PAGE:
There was a particular phase of the Big Data journey around API's and accessing data so very different worlds now, but we were consuming social media API's. We were producing, essentially an email product at the end of it for downstream consumers for our stakeholders. There are two examples that those different junctions so when we're the consumer of the API's, we had testing in place, we had robust connectors. We were consuming, we were being good consumers of that API. And then the producer gave us completely arbitrary numbers. All the testing passed. Everything looked fine on our side. But the numbers were actually wrong. I can't name the company but at one of the social media providers at that point, and so what we produced downstream was wrong and obviously wrong and the customer saw it and then like all the lights were green, all the testing works. All the pipelines worked, all that kind of stuff. But what it led to was digging into the terms and conditions and the documentation to find out why they could produce the wrong numbers and not consider it a problem. Why did we get these numbers which was so obviously wrong out of that API? The reason was because in the documentation, they provided no guarantees that they promised corrections. So if we raised a support request, they would look into it and they would correct it. So they promised corrections. They didn't promise correct numbers guarantees and so that as a specific example, you go, it's easy to be cross about that, and to stamp your feet and these things, but we had to find a way in in that case, it was finding the right documentation. It was entirely non technical solution. It was a bit of reading a bit of tracing to understand how we could protect ourselves because we learn how to implement things to protect ourselves from the way that we're producing. Similarly, on the other side, on the email dashboard side, the customer the consumer of our data product told us clearly, they wrote down they made it very clear in a number of meetings that all of the data for producing the dashboard was in these files. Again, I'm being slightly general just to protect the innocent. They came in our emails, we process them in these things, but every time we sent a sample for tat checking with the end users, they tell us it was wrong. So we dug and we dug, we check the files, we double checked all the technical work, but it turns out that they were gatekeeping where the information came from. There was a key figure which was dealt with in a phone call between somebody senior and somebody on the downstream side of us, which meant the numbers were not in the data, not in the files, not in these things. And again, all the technical work was right. We wasted a lot of time checking. But what we didn't do was truly understand the context and when we found it out, we could trace back all the things that we missed all the gatekeeping the people who didn't like the fact that this work was being done, the people who were sort of protecting their own role and job and those kinds of things. And all the signs were there. We didn't listen properly. We went straight for the technical work and every time we told it's wrong, we check the technical work. We didn't check the people.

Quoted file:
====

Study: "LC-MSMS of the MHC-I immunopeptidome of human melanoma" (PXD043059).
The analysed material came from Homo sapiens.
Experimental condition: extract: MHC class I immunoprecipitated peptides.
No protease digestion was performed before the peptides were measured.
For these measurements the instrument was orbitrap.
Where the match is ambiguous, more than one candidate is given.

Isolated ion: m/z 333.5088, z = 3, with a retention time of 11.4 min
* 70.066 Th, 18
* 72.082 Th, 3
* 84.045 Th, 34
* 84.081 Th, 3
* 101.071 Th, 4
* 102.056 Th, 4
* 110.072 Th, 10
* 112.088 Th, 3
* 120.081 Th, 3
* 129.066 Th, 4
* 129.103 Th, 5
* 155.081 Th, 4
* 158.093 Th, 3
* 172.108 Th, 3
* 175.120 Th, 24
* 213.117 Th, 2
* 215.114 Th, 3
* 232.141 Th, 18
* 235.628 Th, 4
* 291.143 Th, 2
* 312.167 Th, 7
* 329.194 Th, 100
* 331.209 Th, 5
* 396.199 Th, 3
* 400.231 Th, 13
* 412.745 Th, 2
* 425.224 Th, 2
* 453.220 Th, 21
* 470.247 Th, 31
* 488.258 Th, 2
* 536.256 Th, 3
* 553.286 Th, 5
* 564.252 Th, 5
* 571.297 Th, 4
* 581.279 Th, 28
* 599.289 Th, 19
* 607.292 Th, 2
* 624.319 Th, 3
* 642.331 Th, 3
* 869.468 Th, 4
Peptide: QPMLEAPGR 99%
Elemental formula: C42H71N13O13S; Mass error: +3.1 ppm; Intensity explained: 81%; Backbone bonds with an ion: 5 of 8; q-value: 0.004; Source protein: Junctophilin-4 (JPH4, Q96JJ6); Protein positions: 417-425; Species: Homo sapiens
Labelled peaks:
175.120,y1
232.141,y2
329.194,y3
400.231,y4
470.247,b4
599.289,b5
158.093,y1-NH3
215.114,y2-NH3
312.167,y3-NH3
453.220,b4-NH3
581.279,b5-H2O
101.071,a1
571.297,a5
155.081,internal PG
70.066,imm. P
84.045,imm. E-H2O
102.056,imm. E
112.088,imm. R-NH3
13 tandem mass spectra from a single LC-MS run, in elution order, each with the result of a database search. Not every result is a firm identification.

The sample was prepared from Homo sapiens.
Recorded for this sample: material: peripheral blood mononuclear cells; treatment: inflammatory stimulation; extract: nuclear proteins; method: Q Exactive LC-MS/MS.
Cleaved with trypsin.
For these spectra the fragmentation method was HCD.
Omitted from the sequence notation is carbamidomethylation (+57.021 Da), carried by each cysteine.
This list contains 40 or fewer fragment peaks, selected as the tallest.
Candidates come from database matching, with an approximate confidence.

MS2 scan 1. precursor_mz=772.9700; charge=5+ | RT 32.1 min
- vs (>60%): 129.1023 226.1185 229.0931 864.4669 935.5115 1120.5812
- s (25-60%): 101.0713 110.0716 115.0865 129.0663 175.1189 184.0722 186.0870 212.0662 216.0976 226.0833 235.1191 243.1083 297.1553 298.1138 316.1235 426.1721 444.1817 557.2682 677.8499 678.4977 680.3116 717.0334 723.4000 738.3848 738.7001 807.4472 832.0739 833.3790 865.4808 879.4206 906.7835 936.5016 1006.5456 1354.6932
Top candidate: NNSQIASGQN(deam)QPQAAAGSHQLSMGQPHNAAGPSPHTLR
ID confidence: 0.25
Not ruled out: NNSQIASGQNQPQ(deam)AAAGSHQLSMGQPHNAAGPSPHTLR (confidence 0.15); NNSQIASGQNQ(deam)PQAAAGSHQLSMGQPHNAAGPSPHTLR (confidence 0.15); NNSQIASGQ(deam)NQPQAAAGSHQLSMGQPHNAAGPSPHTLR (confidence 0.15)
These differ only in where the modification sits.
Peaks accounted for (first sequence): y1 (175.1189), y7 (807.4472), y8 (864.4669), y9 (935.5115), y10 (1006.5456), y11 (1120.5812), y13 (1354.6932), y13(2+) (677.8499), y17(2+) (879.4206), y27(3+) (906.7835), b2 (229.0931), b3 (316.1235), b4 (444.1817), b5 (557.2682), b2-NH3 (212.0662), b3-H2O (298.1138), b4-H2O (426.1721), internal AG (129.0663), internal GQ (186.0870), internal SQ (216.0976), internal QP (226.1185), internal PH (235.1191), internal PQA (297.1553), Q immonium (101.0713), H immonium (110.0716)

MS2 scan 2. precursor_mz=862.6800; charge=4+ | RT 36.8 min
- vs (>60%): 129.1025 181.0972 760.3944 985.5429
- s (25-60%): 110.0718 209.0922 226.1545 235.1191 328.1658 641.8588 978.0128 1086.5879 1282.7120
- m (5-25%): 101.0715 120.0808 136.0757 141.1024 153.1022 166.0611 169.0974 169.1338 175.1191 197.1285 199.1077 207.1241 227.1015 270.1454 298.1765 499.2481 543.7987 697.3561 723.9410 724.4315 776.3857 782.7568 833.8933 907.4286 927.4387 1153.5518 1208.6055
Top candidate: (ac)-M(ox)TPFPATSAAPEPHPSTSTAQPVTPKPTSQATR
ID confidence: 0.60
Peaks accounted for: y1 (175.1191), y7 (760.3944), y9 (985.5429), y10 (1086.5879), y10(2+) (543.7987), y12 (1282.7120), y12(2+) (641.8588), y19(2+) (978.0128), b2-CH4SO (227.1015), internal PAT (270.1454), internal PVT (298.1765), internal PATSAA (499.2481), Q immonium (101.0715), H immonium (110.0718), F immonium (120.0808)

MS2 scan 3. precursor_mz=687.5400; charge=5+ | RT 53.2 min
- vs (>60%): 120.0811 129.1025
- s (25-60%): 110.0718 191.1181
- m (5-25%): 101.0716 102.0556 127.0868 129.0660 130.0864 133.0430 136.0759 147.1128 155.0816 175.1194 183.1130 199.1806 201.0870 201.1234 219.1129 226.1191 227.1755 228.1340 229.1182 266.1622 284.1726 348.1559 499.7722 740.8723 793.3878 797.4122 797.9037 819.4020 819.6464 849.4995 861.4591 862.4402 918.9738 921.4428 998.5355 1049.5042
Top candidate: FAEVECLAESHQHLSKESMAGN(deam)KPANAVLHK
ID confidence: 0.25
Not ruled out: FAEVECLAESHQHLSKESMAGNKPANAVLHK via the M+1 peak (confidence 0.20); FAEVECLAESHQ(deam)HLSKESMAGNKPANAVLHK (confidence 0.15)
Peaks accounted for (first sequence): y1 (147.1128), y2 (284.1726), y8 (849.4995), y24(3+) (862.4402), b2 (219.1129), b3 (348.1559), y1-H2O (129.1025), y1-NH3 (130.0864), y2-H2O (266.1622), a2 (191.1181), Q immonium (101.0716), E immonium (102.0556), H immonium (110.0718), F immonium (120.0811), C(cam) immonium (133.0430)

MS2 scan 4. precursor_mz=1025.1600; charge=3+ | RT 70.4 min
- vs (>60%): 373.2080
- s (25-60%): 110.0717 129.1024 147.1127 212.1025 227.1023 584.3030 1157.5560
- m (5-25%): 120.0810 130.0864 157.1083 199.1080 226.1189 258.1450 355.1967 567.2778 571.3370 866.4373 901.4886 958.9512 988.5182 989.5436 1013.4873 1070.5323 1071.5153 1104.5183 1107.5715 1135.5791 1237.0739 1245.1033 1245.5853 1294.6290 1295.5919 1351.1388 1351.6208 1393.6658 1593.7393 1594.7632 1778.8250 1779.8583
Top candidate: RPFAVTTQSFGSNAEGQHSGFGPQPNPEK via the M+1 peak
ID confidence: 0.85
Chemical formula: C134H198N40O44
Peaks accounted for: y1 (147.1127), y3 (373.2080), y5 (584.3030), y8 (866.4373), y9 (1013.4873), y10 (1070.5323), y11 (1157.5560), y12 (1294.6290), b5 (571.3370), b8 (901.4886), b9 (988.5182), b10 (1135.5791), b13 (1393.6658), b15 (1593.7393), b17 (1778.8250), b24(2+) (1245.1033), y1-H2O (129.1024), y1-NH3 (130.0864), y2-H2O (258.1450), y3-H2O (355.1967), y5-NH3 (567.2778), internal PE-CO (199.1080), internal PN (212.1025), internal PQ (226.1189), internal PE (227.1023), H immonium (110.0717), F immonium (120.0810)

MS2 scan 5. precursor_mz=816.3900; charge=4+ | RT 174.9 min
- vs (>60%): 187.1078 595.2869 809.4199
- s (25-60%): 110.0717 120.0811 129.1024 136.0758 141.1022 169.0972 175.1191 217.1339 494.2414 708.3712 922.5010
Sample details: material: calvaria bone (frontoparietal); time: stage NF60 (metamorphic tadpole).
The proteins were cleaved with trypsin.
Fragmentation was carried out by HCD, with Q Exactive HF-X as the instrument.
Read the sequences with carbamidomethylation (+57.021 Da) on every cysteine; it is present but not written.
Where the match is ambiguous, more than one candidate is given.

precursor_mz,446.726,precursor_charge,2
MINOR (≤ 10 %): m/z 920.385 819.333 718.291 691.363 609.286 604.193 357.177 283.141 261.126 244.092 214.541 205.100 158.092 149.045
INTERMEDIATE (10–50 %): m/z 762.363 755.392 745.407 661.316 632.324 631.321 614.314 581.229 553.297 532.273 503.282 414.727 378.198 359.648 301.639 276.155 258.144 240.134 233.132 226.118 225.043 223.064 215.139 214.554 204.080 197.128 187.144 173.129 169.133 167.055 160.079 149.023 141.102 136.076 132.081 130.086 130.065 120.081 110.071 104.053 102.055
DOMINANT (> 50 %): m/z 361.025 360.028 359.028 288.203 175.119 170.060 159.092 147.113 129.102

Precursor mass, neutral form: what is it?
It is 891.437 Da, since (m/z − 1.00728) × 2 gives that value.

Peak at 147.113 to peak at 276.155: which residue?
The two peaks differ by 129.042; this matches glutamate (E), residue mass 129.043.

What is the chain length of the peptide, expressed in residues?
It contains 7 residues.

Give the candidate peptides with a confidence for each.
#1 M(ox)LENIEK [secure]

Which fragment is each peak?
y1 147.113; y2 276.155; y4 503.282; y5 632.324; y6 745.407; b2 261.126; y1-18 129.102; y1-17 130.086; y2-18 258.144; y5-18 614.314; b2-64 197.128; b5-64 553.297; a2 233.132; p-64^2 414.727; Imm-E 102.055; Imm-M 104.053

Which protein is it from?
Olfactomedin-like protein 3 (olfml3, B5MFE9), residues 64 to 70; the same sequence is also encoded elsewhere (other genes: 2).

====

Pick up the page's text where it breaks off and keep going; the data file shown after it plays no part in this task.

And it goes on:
Adel Nehme  
I think this is an amazing example of you know, the really the importance of developing not just empathy between the producers and the consumers as you lay it out and the technical aspect but also trying to understand the human context and the business context. And the setting around the development of a project. And I think this segues pretty well to my next question and kind of the other theme that I want to cover, which is how data empathy really can power also a data culture. One of the main themes that we talk about here on the podcast is the importance of developing a data culture and really a key hallmark of that is honest context setting, being able to understand the impact of data and how it can be used effectively by everyone within the organisation. So maybe walk us through how does data empathy intersect with data culture, and kind of the imperative for organisations to develop and drive data skills and data literacy within the organisation?

Phil Harvey  
 liked this question because the answer is simple. In data, there's a lot of complexity to deal with. Data. Empathy is a core skill in a data culture, because it is a skill around understanding, understanding different people understanding different roles and all of those things. So I would say that that is one of the fundamental reasons that we worked on the book was that you're not going to get cultural change unless people have the skills for listening.